8. Marcelino, G., Machate, D. J., Freitas, K. C., Hiane, P. A., Maldonade, I. R., Pott, A., Asato, M. A., Candido, C. J., & Guimarães, R. C. A. (2020). β-Carotene: Preventive Role for Type 2 Diabetes Mellitus and Obesity: A Review. Molecules (Basel, Switzerland), 25(24), 5803.
  9. Anne Moorhead S, Welch RW, Barbara M, Livingstone E, McCourt M, Burns AA, Dunne A. The effects of the fibre content and physical structure of carrots on satiety and subsequent intakes when eaten as part of a mixed meal. British Journal of Nutrition. 2006 Sep;96(3):587-95. doi: 10.1079/bjn20061790. PMID: 16925866.
  10. Bonet ML, Canas JA, Ribot J, Palou A. Carotenoids and their conversion products in the control of adipocyte function, adiposity and obesity. Archives of Biochemistry and Biophysics. 2015 Apr 15;572:112-125. doi: 10.1016/ Epub 2015 Feb 23. PMID: 25721497.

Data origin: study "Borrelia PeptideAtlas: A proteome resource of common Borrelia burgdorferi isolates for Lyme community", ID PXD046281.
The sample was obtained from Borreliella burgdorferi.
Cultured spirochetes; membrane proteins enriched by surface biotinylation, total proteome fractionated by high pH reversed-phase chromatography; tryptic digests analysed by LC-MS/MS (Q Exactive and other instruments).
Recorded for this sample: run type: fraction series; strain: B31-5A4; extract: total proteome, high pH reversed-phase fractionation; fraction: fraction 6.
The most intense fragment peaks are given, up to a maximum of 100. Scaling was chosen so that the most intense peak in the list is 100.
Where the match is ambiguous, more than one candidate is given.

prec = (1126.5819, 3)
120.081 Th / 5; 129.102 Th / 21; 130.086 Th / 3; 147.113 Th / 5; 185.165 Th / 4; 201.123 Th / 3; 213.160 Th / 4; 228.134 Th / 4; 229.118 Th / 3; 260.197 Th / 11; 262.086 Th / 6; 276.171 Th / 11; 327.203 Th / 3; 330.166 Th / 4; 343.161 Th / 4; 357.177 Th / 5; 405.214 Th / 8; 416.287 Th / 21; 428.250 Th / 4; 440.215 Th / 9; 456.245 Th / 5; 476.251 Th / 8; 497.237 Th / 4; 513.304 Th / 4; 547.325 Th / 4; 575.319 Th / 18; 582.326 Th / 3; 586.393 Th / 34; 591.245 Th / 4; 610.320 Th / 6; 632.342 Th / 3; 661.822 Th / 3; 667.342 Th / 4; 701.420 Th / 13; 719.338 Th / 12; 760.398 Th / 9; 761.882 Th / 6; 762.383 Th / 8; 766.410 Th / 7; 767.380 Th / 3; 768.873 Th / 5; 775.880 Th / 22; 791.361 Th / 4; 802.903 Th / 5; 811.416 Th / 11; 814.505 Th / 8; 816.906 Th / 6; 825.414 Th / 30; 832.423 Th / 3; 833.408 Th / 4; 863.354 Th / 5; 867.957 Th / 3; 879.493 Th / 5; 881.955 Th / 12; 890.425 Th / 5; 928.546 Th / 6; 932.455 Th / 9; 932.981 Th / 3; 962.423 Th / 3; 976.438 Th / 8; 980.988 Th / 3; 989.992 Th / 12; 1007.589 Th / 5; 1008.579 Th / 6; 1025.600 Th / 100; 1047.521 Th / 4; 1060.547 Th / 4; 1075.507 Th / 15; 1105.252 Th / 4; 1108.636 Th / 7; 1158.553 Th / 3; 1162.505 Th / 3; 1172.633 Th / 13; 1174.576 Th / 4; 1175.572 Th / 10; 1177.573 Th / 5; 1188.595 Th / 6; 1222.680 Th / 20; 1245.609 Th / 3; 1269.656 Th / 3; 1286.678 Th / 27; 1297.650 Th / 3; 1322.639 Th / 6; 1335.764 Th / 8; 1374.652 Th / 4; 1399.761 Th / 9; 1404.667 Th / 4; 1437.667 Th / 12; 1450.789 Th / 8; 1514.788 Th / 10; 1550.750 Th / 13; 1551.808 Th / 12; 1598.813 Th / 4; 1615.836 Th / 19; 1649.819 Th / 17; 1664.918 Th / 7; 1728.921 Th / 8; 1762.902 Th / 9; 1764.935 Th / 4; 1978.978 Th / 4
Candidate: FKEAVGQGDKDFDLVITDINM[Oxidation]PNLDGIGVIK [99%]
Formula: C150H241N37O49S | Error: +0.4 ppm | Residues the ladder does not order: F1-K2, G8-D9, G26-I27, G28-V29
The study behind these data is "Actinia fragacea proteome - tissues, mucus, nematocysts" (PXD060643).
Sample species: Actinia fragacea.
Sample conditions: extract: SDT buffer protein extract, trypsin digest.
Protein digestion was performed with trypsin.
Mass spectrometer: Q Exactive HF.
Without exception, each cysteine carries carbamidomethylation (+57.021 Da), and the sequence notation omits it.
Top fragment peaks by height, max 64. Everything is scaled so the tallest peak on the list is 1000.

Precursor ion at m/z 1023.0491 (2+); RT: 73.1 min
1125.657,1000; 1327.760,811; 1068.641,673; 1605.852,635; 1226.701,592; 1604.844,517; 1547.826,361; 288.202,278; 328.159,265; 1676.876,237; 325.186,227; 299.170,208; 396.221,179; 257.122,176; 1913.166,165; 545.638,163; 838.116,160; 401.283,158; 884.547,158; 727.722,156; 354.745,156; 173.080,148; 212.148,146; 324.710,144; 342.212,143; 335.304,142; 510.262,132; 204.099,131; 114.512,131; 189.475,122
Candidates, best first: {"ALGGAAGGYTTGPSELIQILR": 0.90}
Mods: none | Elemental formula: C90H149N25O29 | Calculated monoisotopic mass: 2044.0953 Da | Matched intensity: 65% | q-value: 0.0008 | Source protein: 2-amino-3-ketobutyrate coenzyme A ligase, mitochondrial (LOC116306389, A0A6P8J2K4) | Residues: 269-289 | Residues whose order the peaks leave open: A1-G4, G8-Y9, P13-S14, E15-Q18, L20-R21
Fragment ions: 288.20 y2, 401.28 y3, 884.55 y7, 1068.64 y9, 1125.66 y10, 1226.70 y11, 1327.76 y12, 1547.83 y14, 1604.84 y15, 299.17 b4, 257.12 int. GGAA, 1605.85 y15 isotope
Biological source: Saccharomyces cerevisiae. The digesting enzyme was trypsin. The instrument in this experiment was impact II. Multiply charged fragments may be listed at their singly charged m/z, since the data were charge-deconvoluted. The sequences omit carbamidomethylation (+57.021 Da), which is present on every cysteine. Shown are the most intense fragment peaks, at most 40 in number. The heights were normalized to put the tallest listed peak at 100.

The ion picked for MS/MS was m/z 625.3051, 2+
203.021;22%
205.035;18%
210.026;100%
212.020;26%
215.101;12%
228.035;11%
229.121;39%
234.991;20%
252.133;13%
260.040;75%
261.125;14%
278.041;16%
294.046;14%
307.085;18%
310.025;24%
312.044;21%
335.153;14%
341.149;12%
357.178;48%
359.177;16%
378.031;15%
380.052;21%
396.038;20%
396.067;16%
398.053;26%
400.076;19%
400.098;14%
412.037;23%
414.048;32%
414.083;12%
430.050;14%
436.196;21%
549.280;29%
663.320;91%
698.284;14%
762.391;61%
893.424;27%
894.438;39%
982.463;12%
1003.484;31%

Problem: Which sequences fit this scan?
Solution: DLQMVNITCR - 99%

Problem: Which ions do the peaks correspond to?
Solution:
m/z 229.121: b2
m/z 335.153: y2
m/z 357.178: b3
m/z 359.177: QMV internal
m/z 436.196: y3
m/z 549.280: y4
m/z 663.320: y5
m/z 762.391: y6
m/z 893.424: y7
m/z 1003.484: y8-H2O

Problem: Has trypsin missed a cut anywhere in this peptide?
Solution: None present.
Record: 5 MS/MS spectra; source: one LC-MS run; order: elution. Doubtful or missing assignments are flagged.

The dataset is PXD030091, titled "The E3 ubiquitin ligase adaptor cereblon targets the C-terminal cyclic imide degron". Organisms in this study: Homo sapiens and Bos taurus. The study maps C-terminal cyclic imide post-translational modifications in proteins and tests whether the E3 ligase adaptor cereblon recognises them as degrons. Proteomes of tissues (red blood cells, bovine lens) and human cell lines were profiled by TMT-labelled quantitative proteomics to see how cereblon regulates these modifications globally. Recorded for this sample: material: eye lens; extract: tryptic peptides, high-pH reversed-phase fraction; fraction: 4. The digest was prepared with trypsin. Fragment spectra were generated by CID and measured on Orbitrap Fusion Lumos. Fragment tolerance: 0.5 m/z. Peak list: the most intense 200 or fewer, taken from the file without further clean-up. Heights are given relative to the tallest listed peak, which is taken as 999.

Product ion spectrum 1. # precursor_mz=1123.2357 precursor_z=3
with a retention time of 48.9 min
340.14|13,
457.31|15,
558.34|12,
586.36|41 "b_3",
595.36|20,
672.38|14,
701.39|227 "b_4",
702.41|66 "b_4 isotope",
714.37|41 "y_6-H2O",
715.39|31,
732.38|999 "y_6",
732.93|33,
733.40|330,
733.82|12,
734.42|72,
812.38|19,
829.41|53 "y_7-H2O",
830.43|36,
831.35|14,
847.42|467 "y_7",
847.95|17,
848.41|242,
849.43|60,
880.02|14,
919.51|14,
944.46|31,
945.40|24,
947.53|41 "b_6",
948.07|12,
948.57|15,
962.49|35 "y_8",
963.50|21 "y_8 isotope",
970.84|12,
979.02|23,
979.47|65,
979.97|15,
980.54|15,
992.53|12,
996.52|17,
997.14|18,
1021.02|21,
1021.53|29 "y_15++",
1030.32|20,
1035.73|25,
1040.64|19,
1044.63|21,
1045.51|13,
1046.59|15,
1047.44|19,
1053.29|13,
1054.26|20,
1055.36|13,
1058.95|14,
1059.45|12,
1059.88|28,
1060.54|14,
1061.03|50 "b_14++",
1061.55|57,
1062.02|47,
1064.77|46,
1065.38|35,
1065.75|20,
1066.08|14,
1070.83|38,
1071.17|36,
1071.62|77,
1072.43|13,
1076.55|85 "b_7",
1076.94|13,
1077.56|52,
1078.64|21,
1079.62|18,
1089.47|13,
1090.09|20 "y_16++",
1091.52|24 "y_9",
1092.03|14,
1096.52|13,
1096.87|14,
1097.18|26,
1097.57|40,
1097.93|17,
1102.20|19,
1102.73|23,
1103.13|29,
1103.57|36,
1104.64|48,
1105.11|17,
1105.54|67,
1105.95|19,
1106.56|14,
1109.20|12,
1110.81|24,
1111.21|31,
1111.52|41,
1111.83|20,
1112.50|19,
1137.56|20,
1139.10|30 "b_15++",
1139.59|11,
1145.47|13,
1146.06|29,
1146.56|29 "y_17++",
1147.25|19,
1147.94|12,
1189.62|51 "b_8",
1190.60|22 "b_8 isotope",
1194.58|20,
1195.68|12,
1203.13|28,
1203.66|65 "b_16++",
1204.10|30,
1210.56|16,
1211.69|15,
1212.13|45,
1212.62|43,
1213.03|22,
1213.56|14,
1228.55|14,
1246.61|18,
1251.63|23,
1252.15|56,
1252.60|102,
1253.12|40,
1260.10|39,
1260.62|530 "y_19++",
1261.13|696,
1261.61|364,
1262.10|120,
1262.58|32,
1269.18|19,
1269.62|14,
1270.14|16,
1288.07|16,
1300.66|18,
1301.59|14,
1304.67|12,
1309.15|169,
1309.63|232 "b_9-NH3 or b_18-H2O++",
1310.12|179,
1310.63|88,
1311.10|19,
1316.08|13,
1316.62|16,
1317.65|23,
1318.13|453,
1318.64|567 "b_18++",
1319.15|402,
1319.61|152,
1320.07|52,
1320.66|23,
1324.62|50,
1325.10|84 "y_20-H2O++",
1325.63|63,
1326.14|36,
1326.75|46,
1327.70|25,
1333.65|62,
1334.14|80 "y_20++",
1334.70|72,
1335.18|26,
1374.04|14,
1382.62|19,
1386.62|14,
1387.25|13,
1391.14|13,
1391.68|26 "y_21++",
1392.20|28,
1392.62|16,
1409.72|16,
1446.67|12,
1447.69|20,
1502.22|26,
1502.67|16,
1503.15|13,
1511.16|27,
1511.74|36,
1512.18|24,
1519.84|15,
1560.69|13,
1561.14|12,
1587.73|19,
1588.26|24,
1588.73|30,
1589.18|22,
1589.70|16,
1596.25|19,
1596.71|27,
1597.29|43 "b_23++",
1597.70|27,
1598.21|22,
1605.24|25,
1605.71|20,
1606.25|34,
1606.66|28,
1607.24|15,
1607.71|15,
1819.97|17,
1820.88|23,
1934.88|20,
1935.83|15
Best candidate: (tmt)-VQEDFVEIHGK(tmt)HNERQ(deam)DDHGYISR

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About the author

Brittany Barry is a national board-certified health coach and NASM-certified personal trainer based in South Carolina.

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Please note: The Signos team is committed to sharing insightful and actionable health articles that are backed by scientific research, supported by expert reviews, and vetted by experienced health editors. The Signos blog is not intended to diagnose, treat, cure or prevent any disease. If you have or suspect you have a medical problem, promptly contact your professional healthcare provider. Read more about our editorial process and content philosophy here.